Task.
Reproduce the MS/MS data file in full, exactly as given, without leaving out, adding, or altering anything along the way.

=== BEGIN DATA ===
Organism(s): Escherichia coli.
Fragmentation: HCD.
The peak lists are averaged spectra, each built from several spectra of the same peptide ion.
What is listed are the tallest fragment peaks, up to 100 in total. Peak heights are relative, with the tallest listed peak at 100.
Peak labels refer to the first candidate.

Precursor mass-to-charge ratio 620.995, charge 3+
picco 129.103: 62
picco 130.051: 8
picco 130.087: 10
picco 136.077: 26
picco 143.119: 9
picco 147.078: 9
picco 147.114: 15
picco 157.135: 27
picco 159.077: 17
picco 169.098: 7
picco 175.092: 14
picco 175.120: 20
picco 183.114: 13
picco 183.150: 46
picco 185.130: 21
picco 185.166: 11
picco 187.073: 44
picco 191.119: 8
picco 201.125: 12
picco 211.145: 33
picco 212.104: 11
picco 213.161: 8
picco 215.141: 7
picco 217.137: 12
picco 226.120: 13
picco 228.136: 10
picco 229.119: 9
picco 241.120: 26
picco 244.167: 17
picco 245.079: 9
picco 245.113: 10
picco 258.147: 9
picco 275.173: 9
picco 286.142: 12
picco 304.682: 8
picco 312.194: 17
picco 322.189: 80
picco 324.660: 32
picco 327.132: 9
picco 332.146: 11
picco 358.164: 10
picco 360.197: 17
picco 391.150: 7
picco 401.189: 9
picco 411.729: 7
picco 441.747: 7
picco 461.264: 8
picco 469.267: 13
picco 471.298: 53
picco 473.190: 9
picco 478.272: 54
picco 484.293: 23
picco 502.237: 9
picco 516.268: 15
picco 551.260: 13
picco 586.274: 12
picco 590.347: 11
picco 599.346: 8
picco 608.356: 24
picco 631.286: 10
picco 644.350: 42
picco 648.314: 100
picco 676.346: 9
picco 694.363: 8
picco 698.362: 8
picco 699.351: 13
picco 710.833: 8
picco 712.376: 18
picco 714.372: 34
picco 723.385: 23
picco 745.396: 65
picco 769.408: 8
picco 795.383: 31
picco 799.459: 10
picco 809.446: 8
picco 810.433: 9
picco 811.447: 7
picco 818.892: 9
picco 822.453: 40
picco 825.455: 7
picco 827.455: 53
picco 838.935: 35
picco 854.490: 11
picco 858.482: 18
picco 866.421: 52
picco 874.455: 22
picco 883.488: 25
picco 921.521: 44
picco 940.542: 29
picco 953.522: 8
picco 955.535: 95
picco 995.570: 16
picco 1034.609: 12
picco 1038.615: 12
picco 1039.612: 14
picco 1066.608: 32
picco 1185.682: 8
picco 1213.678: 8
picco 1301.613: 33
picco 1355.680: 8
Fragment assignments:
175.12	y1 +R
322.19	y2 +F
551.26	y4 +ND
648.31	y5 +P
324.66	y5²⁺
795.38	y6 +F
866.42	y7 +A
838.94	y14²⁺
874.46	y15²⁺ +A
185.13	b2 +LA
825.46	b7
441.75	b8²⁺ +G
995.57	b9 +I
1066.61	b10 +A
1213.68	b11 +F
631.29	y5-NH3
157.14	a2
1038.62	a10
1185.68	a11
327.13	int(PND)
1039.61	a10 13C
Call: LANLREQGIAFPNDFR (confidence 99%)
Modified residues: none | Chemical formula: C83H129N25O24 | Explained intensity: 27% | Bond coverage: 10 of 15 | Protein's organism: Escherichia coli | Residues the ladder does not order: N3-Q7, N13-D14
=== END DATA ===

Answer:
Organism(s): Escherichia coli.
Fragmentation: HCD.
The peak lists are averaged spectra, each built from several spectra of the same peptide ion.
What is listed are the tallest fragment peaks, up to 100 in total. Peak heights are relative, with the tallest listed peak at 100.
Peak labels refer to the first candidate.

Precursor mass-to-charge ratio 620.995, charge 3+
picco 129.103: 62
picco 130.051: 8
picco 130.087: 10
picco 136.077: 26
picco 143.119: 9
picco 147.078: 9
picco 147.114: 15
picco 157.135: 27
picco 159.077: 17
picco 169.098: 7
picco 175.092: 14
picco 175.120: 20
picco 183.114: 13
picco 183.150: 46
picco 185.130: 21
picco 185.166: 11
picco 187.073: 44
picco 191.119: 8
picco 201.125: 12
picco 211.145: 33
picco 212.104: 11
picco 213.161: 8
picco 215.141: 7
picco 217.137: 12
picco 226.120: 13
picco 228.136: 10
picco 229.119: 9
picco 241.120: 26
picco 244.167: 17
picco 245.079: 9
picco 245.113: 10
picco 258.147: 9
picco 275.173: 9
picco 286.142: 12
picco 304.682: 8
picco 312.194: 17
picco 322.189: 80
picco 324.660: 32
picco 327.132: 9
picco 332.146: 11
picco 358.164: 10
picco 360.197: 17
picco 391.150: 7
picco 401.189: 9
picco 411.729: 7
picco 441.747: 7
picco 461.264: 8
picco 469.267: 13
picco 471.298: 53
picco 473.190: 9
picco 478.272: 54
picco 484.293: 23
picco 502.237: 9
picco 516.268: 15
picco 551.260: 13
picco 586.274: 12
picco 590.347: 11
picco 599.346: 8
picco 608.356: 24
picco 631.286: 10
picco 644.350: 42
picco 648.314: 100
picco 676.346: 9
picco 694.363: 8
picco 698.362: 8
picco 699.351: 13
picco 710.833: 8
picco 712.376: 18
picco 714.372: 34
picco 723.385: 23
picco 745.396: 65
picco 769.408: 8
picco 795.383: 31
picco 799.459: 10
picco 809.446: 8
picco 810.433: 9
picco 811.447: 7
picco 818.892: 9
picco 822.453: 40
picco 825.455: 7
picco 827.455: 53
picco 838.935: 35
picco 854.490: 11
picco 858.482: 18
picco 866.421: 52
picco 874.455: 22
picco 883.488: 25
picco 921.521: 44
picco 940.542: 29
picco 953.522: 8
picco 955.535: 95
picco 995.570: 16
picco 1034.609: 12
picco 1038.615: 12
picco 1039.612: 14
picco 1066.608: 32
picco 1185.682: 8
picco 1213.678: 8
picco 1301.613: 33
picco 1355.680: 8
Fragment assignments:
175.12	y1 +R
322.19	y2 +F
551.26	y4 +ND
648.31	y5 +P
324.66	y5²⁺
795.38	y6 +F
866.42	y7 +A
838.94	y14²⁺
874.46	y15²⁺ +A
185.13	b2 +LA
825.46	b7
441.75	b8²⁺ +G
995.57	b9 +I
1066.61	b10 +A
1213.68	b11 +F
631.29	y5-NH3
157.14	a2
1038.62	a10
1185.68	a11
327.13	int(PND)
1039.61	a10 13C
Call: LANLREQGIAFPNDFR (confidence 99%)
Modified residues: none | Chemical formula: C83H129N25O24 | Explained intensity: 27% | Bond coverage: 10 of 15 | Protein's organism: Escherichia coli | Residues the ladder does not order: N3-Q7, N13-D14